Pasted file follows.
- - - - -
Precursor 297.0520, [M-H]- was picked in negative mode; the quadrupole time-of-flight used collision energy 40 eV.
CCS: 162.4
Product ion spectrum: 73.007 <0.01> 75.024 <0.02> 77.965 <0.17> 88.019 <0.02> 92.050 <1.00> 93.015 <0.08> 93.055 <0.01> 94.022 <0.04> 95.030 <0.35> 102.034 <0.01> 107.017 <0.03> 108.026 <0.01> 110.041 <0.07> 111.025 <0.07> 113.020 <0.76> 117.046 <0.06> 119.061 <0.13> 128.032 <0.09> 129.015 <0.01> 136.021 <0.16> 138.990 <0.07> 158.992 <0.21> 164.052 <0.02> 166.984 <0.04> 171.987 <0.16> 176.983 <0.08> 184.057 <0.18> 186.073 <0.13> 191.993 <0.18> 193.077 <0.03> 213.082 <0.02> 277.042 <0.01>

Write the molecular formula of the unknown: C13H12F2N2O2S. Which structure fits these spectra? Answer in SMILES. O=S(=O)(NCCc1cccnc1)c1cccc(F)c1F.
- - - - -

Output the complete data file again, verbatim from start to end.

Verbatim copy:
Precursor 297.0520, [M-H]- was picked in negative mode; the quadrupole time-of-flight used collision energy 40 eV.
CCS: 162.4
Product ion spectrum: 73.007 <0.01> 75.024 <0.02> 77.965 <0.17> 88.019 <0.02> 92.050 <1.00> 93.015 <0.08> 93.055 <0.01> 94.022 <0.04> 95.030 <0.35> 102.034 <0.01> 107.017 <0.03> 108.026 <0.01> 110.041 <0.07> 111.025 <0.07> 113.020 <0.76> 117.046 <0.06> 119.061 <0.13> 128.032 <0.09> 129.015 <0.01> 136.021 <0.16> 138.990 <0.07> 158.992 <0.21> 164.052 <0.02> 166.984 <0.04> 171.987 <0.16> 176.983 <0.08> 184.057 <0.18> 186.073 <0.13> 191.993 <0.18> 193.077 <0.03> 213.082 <0.02> 277.042 <0.01>

Write the molecular formula of the unknown: C13H12F2N2O2S. Which structure fits these spectra? Answer in SMILES. O=S(=O)(NCCc1cccnc1)c1cccc(F)c1F.